Solvent: Definition, Types and Example

Solvent Definition

A solvent is a molecule that has the ability to dissolve other molecules, known as solutes. A solvent can be solid, liquid or gas. The molecules of the solvent work to put the solute molecules apart. Eventually, the molecules of solute become evenly distributed in throughout the solvent. This homogenous mixture is perfectly even, and cannot be separated physically. Heat or another chemical process must be applied to the solution to separate the solvent and solute.

Types of Solvents

Molecules in general have two classes, polar and nonpolar. Polar molecules have separated electrical charges on different sides of the molecule. Nonpolar molecules, while they can fluctuate in charge, do not carry a static charge. Both types of molecules can act as solvents, as described below.

Polar Solvent

Polar solvents work through the actions of the positive and negative ends of each atom interacting with each other, and the solute. A polar solvent dissolves a solute by the electrical charges pulling on different parts of the solute molecules. Polar solvents can dissolve ionic compounds, like salt, by pulling on the oppositely charged molecules. The negative side of solvent molecules pull on the positive ions in the compound. The positive side of other solvent molecules pull on the negative ions. In this way the ions become evenly distributed throughout the solvent.

Nonpolar Solvent

Nonpolar solvents work in a similar way to polar solvents. Nonpolar molecules that act as solvents are usually spontaneous dipoles, in that they occasionally form opposite electrical charges between bonds. These momentary electrical dipoles cause nearby solvent molecules to also form dipoles. These fleeting interactions can dissolve other nonpolar compounds. However, polar compounds typically have stronger interactions between each other than with the momentary dipoles of nonpolar molecules. This is why nonpolar and polar solvents, like water and oil, do not mix.

Examples of Solvent


Water is the most important biological solvent. All cells, regardless of domain or species, rely on water. H2O has a very unique structure when it comes to molecules. The large oxygen pulls the electrons closer, and thus becomes more negative electrically. The hydrogen atoms each get a smaller share of the shared electrons, and become more positive. This makes water a very strong dipole molecule. These opposite electrical charges can dissolve a large variety of substances. Water is a polar solvent, meaning it can easily dissolve the ions and molecules created by a cell.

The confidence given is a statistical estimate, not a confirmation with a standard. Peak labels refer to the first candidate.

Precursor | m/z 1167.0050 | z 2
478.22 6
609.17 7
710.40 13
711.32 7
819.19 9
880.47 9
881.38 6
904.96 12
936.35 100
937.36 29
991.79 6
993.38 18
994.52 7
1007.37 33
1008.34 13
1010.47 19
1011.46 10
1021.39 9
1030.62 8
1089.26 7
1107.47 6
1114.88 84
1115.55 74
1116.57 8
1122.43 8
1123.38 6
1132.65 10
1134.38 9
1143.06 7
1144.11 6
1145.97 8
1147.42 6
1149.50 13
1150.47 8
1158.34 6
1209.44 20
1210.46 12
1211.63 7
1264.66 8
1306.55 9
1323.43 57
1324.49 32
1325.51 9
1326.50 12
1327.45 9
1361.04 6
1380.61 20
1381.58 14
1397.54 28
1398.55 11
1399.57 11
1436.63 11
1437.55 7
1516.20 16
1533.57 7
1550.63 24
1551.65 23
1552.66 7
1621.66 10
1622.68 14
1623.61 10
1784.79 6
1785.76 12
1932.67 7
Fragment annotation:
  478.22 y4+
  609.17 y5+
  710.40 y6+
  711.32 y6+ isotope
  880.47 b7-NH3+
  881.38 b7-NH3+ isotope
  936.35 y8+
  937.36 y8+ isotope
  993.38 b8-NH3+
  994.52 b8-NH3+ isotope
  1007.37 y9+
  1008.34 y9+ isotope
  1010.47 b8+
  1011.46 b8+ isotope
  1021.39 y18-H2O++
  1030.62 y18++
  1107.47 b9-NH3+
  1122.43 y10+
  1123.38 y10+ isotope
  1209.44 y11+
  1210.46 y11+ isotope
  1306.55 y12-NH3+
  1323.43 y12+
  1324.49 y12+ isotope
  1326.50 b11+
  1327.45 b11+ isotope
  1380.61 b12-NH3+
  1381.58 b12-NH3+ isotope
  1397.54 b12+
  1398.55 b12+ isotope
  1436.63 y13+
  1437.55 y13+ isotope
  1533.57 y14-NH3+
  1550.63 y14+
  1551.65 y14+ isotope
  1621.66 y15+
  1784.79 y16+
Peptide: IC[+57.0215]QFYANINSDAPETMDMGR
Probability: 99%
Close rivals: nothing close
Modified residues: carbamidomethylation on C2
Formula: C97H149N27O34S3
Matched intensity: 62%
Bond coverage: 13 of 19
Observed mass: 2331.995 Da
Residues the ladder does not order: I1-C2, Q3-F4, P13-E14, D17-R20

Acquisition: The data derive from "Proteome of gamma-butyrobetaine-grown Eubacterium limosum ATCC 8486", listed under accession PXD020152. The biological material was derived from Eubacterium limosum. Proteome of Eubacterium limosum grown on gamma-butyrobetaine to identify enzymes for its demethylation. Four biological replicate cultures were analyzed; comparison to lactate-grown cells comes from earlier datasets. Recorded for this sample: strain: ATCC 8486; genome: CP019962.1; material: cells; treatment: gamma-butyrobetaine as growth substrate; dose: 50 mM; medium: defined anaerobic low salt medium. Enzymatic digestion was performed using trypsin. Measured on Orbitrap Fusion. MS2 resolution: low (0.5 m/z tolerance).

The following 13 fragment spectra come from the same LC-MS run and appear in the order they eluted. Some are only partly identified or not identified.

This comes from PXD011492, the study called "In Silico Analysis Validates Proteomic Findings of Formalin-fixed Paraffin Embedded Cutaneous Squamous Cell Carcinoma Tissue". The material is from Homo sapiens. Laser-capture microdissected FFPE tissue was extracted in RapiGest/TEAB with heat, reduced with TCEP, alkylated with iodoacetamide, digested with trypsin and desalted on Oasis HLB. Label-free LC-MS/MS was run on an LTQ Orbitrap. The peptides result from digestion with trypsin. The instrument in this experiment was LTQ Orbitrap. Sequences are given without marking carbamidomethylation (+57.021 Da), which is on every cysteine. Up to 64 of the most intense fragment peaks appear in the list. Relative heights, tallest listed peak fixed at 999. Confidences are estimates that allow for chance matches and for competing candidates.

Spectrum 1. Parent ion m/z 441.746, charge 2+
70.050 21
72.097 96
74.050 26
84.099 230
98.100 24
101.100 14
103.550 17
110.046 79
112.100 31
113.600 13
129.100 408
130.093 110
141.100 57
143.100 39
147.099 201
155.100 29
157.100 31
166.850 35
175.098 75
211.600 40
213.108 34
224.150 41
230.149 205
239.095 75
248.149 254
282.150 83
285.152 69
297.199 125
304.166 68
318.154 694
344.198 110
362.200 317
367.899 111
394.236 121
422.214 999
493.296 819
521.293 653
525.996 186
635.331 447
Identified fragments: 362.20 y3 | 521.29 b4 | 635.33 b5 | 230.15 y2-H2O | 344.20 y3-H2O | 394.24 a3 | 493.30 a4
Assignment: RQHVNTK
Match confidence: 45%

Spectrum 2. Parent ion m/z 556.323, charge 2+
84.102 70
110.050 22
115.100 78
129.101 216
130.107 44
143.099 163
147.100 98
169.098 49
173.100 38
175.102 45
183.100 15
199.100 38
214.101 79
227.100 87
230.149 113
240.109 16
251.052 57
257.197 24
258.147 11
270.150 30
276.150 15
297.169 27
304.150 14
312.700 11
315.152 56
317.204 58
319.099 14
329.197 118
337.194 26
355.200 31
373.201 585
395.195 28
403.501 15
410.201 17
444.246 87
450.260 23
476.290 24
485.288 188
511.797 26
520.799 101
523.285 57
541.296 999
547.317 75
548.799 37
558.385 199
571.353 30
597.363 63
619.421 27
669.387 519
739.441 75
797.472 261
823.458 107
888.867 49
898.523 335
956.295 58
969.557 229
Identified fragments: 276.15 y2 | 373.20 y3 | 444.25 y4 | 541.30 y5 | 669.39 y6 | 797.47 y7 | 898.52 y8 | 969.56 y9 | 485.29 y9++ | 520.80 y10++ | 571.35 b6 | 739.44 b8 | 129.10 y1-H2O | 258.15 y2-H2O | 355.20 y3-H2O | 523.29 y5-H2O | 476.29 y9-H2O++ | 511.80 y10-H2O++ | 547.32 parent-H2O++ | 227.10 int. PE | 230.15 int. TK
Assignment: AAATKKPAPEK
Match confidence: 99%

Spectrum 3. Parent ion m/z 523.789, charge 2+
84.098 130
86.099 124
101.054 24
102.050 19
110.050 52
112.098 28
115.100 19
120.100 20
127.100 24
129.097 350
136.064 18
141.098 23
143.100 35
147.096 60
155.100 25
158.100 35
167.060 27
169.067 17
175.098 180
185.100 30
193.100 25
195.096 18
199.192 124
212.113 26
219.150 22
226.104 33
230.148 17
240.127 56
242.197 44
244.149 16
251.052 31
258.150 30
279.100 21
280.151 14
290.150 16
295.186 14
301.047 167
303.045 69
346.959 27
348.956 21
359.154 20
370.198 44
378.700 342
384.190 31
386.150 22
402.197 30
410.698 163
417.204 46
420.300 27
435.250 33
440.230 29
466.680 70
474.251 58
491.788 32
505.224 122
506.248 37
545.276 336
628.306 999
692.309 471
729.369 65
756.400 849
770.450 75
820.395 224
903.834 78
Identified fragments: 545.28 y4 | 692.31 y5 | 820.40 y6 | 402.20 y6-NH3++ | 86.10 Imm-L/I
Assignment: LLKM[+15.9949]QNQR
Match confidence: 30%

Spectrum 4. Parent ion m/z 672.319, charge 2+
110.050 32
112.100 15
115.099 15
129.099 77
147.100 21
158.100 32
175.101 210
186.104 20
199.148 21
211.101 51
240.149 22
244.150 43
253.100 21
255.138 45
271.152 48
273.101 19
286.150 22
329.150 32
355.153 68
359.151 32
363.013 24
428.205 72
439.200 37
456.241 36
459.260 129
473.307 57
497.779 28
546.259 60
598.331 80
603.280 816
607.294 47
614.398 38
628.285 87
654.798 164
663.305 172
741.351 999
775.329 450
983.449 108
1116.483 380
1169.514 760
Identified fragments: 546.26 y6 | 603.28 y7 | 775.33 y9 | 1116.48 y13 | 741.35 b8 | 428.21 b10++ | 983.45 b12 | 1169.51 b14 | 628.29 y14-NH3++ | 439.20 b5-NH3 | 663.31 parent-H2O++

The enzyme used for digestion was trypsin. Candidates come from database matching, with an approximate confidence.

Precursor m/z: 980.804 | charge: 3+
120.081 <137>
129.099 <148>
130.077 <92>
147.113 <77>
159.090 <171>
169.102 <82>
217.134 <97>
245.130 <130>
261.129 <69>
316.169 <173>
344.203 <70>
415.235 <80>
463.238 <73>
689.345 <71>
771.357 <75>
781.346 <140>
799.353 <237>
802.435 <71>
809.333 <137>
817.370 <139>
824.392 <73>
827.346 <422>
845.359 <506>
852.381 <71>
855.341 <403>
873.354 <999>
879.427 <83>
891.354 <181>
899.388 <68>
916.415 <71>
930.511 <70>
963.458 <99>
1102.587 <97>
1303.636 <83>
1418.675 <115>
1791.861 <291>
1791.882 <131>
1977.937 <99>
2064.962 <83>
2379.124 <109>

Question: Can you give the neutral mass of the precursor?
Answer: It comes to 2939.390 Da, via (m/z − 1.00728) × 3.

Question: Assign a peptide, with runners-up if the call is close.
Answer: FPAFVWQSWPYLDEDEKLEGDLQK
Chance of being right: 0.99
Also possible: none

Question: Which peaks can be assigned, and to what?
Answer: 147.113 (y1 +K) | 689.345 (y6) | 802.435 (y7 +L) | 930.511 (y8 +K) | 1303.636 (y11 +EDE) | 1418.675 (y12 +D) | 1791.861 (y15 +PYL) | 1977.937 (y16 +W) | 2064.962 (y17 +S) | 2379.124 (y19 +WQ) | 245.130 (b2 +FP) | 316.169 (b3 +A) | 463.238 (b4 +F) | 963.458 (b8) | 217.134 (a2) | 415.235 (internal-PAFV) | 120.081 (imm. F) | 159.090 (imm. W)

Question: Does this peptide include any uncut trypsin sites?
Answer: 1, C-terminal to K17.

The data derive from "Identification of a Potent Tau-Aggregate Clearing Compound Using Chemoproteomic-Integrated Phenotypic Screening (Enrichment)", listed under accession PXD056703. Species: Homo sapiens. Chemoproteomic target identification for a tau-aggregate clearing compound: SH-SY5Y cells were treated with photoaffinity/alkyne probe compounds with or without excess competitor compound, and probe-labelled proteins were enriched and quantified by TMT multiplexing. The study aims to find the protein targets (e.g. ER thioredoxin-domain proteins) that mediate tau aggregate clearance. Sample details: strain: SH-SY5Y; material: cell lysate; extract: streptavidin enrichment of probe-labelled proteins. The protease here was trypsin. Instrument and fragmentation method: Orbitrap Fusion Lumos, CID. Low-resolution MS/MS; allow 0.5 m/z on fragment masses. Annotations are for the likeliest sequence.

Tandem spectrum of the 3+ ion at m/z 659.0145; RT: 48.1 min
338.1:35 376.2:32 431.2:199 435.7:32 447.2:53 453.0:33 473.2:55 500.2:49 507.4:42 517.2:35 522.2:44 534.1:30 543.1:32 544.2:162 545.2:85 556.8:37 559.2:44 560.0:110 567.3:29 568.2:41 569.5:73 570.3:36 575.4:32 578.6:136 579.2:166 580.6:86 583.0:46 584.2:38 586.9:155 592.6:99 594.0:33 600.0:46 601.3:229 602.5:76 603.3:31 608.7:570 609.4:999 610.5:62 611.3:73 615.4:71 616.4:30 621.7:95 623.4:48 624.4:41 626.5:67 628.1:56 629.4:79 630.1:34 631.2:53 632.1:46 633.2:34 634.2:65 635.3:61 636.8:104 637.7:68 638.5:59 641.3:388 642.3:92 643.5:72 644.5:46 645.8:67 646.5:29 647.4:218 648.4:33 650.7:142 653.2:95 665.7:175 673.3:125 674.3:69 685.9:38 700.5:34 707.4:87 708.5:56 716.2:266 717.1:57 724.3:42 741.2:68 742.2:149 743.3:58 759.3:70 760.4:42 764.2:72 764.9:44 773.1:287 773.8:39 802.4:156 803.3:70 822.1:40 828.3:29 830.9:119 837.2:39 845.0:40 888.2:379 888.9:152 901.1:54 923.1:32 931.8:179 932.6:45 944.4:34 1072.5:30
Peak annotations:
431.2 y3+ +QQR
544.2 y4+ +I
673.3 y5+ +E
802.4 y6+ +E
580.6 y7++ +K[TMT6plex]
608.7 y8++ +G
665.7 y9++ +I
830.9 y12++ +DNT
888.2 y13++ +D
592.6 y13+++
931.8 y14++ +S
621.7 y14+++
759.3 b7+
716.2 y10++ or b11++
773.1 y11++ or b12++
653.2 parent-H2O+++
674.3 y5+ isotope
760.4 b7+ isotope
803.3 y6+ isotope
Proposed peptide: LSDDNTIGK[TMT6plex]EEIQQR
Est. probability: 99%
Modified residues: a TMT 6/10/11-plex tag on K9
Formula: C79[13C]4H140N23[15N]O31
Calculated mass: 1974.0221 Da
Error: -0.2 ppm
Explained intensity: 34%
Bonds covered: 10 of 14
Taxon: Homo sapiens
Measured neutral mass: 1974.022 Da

Some substances produced by cells are non-polar and tend to cluster together away from water. All cells use this property of water as a solvent to create membranes out of lipids. Phospholipids are large molecules that have a polar head and a nonpolar tail. When two sheets of phospholipids are placed together, the nonpolar tails are attracted to each other and the polar heads are attracted to the water. This creates a water barrier between the two reservoirs. Water acts as a solvent on the molecules inside and outside of the cell, but the cell can use special proteins to transfer important molecules inside and waste molecules out. These solute molecules are quickly moved throughout the cell as they will follow a diffusion gradient, or go from areas of high concentration to areas of low concentration with the help of the solvent. Solvents can also become saturated with solute, a situation leading to no more solute being dissolved.

On a bigger scale, the entire ocean is a giant solution of different salts and chemicals. When it rains, the rain falls on the ground, dissolving solid solutes. These solutes are carried into the river, and flow downstream. All rivers flow towards the ocean, and these solutes are carried into the ocean as well. Various organism rely on these solutes as nutrients or important metabolic salts. Oftentimes in the search for life on other planets, water is considered a key component because it is such an important and diverse solvent.

Solvents in Everyday Cooking

A common procedure in cooking, deglazing, is when the sticky and caramelized bottom of a pan is dissolved into a solvent. Because heat is being used, both nonpolar solvents and polar solvents work to dissolve the sticky and burnt substance on the bottom of the pan. Nonpolar substances, like oil can be used to create a hot solution in which other foods can be fried. This partly infuses some of the solutes dissolved in the solvent into the food being cooked. Chefs use this to add a kick to fried foods. Water can also be used to deglaze a pan, which can create a stock for soup, gravy, and a variety of other sauces.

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